In addition to the maintenance scheduled, Taylor said the newgeneration that has been added to the grid “has been approximatelycanceling out some of the retirements. So there hasn’t been allthat much [supply] growth in this particular calendar year. There’sa large amount of generation that is in queues waiting to connectto the system. Those projects are in various stages of completion.But right now we’re growing slowly.”

Public Service Electric & Gas told the public to expectrolling blackouts. Extremely high demand for electricity may exceedthe region’s electric supply, the New Jersey utility said. “Wecould be in a very serious situation by early to late afternoon.”Baltimore Gas & Electric, Potomac Electric Power and PECOEnergy, all of which are on the PJM grid, issued calls foremergency power reductions.

The New York Independent System Operator (NYISO) also asked allelectric utilities in New York State to take measures to reducepower needs. Consolidated Edison, and Niagara Mohawk made publicappeals for curbing electricity usage. The utilities also askedtheir large customers to restrict unnecessary electricityconsumption.

Despite the bad weather and poor maintenance planning last week,ISO New England said summer power supply would be adequate to meetdemand.

“Although ISO New England is forecasting record-setting demandthis summer, several new power plants are expected to be on line intime for the summer peak season,” said ISO spokesman James B.Sinclair. “The addition of this new capacity, along with afavorable outlook for the availability of the region’s nuclearplants, results in an overall improvement in the level ofelectricity supplies as compared to the past few summers.”

The ISO expects demand to peak at 23,250 MW up 706 MW from therecord of 22,544 MW set on July 6, 1999. Meanwhile, it expectssupply to be 2,000 MW greater than last summer when there were 12power watches and warnings.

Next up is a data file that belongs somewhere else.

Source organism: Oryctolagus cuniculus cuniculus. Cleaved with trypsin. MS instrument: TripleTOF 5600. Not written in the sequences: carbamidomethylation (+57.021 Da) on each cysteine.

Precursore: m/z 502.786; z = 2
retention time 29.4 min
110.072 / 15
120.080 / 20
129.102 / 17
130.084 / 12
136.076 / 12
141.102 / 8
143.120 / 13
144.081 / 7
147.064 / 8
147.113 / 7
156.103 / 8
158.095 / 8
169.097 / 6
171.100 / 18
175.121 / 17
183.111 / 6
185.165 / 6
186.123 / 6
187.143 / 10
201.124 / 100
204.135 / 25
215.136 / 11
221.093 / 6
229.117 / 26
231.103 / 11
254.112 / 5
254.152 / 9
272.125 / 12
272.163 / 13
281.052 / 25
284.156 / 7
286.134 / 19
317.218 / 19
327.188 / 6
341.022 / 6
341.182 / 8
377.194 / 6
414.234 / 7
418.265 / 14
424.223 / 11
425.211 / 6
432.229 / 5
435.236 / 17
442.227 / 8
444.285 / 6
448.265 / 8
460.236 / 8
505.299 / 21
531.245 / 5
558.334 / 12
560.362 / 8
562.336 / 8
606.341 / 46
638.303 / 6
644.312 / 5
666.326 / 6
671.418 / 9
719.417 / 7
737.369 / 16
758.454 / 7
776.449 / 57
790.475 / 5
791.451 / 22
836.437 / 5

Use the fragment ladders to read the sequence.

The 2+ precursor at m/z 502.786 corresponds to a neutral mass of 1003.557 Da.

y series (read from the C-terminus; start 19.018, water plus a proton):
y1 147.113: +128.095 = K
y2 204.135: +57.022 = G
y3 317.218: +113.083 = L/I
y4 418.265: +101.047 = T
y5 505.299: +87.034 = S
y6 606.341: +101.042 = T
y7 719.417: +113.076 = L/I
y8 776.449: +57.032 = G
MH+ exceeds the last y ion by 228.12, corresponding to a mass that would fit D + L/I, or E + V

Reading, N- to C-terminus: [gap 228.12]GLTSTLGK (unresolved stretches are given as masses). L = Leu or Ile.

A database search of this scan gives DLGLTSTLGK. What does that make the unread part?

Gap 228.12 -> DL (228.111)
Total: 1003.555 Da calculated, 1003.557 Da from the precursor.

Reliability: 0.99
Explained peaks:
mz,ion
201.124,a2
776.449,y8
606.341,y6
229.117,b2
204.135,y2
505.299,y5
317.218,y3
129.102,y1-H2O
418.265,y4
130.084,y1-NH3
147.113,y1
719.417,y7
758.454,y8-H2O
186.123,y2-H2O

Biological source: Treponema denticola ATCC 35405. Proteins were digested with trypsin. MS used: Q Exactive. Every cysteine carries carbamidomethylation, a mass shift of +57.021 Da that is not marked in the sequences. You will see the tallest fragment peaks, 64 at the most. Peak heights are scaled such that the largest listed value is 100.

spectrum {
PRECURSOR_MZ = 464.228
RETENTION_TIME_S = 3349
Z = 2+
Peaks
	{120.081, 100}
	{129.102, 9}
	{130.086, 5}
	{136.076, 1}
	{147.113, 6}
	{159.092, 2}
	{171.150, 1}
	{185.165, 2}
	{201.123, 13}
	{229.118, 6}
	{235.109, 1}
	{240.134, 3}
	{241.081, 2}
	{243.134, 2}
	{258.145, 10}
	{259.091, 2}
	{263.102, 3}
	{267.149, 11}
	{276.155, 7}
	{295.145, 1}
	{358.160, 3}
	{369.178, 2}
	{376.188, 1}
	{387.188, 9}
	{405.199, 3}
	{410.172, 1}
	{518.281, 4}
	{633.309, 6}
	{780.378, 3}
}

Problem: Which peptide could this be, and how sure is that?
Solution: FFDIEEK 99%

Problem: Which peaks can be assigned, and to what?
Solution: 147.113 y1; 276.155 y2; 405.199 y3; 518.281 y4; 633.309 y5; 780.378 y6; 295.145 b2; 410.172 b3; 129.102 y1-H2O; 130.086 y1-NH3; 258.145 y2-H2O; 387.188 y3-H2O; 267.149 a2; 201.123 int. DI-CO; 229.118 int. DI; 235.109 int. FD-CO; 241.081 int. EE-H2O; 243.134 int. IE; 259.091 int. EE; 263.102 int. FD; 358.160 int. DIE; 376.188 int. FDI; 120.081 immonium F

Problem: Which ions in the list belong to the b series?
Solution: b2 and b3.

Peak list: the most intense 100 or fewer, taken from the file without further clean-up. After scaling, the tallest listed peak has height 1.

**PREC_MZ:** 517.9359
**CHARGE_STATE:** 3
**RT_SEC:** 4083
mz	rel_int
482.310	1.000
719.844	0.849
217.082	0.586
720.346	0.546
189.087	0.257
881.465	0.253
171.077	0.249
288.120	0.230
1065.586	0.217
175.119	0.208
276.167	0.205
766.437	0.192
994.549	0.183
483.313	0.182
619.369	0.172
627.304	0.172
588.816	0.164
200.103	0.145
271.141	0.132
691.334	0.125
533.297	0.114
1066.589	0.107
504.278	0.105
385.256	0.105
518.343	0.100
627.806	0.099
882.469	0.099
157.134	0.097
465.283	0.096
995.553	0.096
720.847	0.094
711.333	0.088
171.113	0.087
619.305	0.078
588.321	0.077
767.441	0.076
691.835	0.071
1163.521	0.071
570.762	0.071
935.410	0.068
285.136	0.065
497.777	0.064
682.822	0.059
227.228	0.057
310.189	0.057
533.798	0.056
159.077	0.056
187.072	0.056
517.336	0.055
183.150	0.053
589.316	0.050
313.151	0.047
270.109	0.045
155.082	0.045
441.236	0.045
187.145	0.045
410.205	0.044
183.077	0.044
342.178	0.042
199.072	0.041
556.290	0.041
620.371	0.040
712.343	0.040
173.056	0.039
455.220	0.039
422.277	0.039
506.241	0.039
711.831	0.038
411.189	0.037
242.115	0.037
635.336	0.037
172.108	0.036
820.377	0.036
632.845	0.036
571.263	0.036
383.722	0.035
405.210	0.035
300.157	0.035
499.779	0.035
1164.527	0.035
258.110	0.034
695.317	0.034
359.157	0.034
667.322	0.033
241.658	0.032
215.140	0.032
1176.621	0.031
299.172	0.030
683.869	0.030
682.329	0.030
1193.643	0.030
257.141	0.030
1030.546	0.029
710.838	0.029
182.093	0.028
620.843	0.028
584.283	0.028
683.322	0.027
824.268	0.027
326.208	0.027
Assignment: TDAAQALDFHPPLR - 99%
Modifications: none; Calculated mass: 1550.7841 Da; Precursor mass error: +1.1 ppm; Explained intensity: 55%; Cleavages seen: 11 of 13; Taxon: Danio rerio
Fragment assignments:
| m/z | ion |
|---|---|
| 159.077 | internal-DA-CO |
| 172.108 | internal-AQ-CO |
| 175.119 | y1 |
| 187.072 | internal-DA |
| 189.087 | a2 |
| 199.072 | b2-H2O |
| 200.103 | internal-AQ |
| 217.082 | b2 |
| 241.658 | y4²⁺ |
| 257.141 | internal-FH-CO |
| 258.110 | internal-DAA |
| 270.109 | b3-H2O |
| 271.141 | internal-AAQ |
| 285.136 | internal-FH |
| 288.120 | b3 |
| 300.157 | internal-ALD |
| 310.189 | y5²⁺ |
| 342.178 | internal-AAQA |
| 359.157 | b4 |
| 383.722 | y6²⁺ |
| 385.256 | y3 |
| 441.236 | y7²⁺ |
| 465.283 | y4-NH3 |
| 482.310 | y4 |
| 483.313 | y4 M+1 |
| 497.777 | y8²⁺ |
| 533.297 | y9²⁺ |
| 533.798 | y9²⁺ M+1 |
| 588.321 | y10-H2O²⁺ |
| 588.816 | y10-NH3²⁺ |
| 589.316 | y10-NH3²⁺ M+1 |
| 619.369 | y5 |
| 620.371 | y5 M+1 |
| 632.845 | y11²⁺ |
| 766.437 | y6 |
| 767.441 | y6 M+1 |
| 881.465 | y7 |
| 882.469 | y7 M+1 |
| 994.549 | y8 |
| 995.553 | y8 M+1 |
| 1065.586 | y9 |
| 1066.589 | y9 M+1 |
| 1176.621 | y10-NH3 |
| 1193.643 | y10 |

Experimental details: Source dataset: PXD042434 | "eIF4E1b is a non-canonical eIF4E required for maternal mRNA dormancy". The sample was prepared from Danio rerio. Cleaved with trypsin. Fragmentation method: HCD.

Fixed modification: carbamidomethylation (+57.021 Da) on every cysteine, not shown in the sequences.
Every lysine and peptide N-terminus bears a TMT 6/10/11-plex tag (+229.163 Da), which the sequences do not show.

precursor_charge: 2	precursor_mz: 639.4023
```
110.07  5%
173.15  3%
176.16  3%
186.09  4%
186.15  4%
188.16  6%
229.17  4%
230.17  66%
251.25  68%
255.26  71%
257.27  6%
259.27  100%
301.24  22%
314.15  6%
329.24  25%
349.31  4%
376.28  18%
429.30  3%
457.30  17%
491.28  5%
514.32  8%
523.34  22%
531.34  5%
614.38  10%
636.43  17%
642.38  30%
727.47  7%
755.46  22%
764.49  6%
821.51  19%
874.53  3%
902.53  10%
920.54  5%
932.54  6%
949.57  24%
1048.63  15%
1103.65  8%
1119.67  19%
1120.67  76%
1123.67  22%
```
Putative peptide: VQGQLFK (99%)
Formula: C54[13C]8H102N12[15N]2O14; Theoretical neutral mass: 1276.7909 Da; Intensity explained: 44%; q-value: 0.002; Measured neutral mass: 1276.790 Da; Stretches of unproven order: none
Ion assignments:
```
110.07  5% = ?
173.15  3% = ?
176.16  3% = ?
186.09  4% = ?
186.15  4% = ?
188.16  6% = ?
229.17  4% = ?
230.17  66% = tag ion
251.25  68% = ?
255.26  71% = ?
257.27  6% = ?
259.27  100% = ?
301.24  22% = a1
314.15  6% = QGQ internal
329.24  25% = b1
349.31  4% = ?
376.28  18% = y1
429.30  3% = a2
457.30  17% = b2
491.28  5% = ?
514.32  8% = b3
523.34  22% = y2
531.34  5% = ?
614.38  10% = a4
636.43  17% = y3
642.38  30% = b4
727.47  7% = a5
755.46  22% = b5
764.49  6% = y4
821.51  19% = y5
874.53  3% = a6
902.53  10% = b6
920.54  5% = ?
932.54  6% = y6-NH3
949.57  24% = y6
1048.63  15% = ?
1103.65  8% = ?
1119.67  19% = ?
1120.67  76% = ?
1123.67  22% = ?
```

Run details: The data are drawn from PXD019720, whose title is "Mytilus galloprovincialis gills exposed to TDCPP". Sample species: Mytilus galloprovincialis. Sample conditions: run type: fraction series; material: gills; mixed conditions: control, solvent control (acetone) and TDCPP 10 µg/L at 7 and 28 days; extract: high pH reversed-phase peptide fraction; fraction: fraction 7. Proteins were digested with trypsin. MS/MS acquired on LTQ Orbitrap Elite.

Sinclair also noted, however, that there could be “between 20and 30 days annually” when it must issue alerts and take steps toline up additional supplies and reduce electricity demand.

ECAR also released its summer reliability forecast last week butits predictions were not quite as rosy. ECAR said despite a smallrise (to 11.2% from 10.8%) in generating capacity reserves in theregion, it still expects another summer of tight supply and demand.

Demand for the region is forecast to be up 3% to 99,007 MWduring July from 96,149 MW last July. Available capacity isexpected to rise 2.6% to 111,157 MW in July from 108,377 MW lastyear because of the scheduled addition of some new generatingplants and recommissioning of several mothballed units.

“A high level of import power is expected during peak loadconditions with planned net interchange greater than 2,900 MW,” theECAR report stated. “ECAR members recognize that severe weather(abnormally hot and humid) or unexpectedly low generatoravailability could make it necessary to curtail load beyondcontractually interruptible loads and demand side management.”

Rocco Canonica